Yesterday I wrote about the two methods I use to refactor a virtual function and make sure that I find all of the derived implementations.  In the entry I lamented that I would like to have the C# keyword override implemented in C++.  Well, apparently it is (at least in the Microsoft compiler)!  Check it out for yourself on MSDN.  Now since it was not a part of the language from the start, you cannot assume that when you change the super class's virtual function signature that the derived classes will not compile, but if you use the override keyboard keyword during development when you initially implement the derived classes, it will flag the mistake where you are creating a new virtual function instead of overriding an existing one.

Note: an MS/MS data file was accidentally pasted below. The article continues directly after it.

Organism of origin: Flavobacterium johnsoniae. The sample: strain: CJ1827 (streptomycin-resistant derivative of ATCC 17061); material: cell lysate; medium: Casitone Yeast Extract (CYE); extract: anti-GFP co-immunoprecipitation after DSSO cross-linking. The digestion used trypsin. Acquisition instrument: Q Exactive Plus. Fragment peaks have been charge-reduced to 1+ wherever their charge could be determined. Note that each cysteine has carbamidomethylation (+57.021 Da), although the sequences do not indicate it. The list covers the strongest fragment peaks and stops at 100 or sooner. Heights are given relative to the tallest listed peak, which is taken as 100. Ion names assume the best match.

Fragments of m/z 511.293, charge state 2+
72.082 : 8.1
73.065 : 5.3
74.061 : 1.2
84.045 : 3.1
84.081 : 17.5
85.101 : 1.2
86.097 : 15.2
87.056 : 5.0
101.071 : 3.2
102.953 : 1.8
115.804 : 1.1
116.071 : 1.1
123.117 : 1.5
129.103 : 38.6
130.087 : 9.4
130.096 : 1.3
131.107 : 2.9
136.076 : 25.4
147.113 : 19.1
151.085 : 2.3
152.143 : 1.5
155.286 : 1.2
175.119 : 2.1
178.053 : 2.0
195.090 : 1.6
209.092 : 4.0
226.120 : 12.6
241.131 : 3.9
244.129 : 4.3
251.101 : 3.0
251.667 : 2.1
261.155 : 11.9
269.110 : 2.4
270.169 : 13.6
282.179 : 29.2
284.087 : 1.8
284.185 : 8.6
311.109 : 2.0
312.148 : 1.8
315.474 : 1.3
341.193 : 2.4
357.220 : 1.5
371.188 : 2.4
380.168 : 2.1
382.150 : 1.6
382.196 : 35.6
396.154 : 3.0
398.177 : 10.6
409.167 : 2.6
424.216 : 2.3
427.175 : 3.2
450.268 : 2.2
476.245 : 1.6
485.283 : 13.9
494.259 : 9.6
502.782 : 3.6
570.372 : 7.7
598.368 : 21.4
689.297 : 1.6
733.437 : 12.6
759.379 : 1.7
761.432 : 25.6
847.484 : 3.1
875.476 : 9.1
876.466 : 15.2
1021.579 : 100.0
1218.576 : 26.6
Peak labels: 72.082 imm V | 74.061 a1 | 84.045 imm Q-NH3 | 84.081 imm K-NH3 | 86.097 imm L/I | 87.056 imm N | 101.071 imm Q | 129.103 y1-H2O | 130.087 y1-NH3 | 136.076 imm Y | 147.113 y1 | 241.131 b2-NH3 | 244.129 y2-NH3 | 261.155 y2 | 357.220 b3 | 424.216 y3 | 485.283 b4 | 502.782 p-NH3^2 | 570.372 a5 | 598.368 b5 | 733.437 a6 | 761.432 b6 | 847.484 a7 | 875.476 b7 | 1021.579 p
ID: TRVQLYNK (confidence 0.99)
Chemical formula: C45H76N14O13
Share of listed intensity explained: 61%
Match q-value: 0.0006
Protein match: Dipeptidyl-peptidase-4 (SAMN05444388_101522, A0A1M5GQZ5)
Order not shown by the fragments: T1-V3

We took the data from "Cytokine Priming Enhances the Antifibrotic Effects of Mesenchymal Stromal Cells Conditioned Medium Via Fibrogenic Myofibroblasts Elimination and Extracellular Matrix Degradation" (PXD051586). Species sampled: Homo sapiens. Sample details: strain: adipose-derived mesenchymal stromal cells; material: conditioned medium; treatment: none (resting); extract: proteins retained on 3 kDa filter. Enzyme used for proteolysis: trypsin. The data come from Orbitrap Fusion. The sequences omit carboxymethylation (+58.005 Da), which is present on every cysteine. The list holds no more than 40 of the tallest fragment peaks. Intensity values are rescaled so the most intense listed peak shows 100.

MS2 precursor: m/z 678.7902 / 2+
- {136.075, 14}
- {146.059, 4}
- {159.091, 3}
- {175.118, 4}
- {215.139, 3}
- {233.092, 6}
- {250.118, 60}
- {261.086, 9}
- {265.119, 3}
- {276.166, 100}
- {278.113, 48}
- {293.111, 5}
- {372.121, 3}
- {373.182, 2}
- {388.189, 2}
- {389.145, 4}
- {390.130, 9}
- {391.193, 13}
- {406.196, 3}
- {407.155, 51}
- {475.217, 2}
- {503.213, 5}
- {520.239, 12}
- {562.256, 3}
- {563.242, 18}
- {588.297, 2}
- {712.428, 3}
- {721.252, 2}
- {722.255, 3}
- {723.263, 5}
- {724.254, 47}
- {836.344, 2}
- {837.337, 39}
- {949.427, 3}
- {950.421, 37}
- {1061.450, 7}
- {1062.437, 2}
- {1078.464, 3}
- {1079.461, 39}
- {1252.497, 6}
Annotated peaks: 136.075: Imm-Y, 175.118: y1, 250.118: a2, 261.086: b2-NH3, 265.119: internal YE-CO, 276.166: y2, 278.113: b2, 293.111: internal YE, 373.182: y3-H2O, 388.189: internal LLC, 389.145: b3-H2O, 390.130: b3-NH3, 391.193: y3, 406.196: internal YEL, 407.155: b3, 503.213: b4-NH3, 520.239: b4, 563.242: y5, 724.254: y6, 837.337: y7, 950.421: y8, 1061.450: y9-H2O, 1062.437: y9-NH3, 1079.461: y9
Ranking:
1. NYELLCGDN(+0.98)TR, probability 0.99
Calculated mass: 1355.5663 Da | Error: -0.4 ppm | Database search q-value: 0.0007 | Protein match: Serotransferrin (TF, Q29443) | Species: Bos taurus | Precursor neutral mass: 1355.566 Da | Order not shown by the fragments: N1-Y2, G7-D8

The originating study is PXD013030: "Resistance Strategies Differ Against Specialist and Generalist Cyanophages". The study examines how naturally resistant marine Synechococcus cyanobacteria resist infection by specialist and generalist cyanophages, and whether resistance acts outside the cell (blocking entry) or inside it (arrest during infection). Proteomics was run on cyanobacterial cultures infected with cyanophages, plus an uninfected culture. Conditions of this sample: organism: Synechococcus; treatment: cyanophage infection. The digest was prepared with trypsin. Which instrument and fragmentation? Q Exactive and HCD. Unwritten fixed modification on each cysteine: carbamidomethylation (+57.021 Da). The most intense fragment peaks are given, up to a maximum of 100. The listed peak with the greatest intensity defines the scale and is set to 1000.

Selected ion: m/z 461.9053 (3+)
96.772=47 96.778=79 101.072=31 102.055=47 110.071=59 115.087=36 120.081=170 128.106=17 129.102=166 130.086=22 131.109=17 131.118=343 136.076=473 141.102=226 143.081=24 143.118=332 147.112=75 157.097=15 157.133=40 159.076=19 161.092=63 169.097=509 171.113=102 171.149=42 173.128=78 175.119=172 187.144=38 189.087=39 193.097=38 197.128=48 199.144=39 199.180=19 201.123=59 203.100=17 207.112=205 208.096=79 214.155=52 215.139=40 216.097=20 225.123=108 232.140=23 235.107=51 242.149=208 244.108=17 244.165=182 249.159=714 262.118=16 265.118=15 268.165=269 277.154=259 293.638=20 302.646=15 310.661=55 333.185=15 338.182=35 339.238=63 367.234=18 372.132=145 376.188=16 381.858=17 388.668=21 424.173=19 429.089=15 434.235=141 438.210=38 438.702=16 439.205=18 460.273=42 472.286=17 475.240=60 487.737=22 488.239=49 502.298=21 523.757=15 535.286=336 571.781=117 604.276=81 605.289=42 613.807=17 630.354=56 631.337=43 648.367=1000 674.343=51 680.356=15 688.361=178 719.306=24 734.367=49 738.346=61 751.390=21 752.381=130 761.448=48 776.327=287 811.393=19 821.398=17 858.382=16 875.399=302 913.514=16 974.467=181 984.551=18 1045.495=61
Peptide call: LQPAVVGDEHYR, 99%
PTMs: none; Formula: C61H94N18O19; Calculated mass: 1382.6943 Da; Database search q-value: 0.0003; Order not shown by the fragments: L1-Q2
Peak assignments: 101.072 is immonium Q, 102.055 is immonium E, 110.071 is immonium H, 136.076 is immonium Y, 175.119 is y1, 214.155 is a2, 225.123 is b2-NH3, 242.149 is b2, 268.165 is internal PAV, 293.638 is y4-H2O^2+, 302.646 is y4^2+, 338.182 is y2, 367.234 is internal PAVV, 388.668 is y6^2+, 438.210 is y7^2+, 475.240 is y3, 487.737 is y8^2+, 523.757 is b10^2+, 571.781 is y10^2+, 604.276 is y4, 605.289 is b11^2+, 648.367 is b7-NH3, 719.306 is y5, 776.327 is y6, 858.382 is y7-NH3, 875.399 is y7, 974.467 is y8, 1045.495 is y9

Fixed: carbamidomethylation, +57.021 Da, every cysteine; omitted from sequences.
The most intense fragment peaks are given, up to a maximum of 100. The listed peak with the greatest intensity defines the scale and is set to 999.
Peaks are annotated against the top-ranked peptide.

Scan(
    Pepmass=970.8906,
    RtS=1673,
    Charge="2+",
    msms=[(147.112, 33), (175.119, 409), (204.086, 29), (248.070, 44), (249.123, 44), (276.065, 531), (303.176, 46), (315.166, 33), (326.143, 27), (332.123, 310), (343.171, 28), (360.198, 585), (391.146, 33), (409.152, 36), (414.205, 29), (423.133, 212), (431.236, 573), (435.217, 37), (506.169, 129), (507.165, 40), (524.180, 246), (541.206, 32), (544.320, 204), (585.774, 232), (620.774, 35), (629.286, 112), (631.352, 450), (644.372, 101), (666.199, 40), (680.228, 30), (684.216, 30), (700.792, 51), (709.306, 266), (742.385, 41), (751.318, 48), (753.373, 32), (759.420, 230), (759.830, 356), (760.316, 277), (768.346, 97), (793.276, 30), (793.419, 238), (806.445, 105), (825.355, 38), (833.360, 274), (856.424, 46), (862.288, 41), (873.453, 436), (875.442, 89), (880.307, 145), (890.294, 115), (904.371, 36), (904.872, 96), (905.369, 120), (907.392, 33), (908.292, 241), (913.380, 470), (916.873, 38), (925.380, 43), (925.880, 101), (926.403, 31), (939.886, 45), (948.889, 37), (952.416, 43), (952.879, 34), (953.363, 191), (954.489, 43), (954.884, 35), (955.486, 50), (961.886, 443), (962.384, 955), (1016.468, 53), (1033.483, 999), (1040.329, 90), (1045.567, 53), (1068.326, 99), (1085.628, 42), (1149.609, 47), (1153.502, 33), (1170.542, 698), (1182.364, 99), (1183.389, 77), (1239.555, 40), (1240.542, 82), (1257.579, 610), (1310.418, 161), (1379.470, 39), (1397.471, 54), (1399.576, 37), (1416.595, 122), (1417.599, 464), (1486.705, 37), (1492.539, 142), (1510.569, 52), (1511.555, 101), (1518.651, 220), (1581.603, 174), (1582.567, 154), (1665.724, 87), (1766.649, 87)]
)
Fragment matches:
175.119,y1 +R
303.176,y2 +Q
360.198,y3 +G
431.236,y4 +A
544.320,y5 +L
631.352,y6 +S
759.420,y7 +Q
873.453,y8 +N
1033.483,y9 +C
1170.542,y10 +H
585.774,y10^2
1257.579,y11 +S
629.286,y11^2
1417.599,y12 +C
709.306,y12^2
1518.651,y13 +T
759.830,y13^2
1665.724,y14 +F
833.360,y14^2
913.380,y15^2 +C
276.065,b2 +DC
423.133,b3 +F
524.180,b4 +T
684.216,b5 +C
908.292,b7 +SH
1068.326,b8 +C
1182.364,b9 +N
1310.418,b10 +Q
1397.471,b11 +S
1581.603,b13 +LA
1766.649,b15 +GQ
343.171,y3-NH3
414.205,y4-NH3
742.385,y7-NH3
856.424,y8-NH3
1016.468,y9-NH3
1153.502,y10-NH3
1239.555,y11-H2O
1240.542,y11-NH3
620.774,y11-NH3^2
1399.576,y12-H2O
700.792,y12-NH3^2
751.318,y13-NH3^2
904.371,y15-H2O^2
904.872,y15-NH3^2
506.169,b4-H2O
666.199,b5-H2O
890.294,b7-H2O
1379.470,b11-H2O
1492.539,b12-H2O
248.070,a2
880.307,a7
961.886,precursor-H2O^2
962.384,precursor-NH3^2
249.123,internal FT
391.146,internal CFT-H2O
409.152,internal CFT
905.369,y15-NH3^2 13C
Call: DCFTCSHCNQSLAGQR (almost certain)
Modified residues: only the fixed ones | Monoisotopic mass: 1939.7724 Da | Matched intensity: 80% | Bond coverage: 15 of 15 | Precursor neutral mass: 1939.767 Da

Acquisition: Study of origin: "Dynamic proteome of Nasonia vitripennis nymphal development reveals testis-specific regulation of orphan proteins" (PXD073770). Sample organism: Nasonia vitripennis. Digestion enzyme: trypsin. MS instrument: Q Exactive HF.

So, let's take yesterday's classes and use the override keyword

    class Base { public: virtual void Foo() {}; };

    class Derived : public Base { public: virtual void Foo() override {}; };
Now when we change void Base::Foo() to void Foo(Bar* PBar), we get the following compiler error
    main.cpp(6) : error C3668: 'Derived::Foo' : method with override specifier 'override' did not override any base class methods
This is much better then the previous situation, although it is not as good as in the C# environment. If you forget to add the override keyword, you can still encounter the mistake of creating a new virtual function instead, but this is better then nothing!